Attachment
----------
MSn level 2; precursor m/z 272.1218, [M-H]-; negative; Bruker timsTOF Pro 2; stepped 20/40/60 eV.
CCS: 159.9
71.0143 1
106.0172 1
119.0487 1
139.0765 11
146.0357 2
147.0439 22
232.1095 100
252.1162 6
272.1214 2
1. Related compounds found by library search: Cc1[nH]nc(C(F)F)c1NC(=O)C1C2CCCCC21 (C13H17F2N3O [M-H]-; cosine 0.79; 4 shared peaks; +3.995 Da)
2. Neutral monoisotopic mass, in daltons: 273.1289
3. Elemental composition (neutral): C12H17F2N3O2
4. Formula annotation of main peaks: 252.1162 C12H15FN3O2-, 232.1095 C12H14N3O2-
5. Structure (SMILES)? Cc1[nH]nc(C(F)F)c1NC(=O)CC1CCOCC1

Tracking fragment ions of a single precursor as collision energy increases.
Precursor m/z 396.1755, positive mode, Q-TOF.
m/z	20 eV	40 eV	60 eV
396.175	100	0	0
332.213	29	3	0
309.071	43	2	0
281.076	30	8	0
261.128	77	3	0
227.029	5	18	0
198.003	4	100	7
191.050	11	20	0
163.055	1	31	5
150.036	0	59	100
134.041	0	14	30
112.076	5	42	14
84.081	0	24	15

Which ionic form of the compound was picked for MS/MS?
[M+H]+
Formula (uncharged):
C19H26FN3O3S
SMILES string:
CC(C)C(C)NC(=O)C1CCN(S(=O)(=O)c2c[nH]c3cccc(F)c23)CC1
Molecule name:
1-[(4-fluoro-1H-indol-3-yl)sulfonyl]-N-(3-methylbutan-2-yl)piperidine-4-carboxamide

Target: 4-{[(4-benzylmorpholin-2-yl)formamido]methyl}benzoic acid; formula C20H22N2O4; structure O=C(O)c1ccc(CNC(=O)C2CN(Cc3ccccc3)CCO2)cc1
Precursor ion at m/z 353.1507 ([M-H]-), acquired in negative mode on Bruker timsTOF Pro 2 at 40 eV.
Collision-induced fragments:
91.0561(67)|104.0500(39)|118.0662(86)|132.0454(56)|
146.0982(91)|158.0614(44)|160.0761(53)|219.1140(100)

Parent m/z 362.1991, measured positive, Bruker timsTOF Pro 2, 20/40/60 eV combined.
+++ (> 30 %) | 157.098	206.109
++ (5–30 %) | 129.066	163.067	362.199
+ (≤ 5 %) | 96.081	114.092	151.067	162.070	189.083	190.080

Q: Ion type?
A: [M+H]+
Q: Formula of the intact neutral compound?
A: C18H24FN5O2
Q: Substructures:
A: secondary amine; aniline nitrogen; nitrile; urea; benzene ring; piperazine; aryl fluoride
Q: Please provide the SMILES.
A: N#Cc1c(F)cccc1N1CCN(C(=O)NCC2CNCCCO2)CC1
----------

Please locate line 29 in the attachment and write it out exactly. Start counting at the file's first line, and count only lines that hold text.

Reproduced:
150.036	0	59	100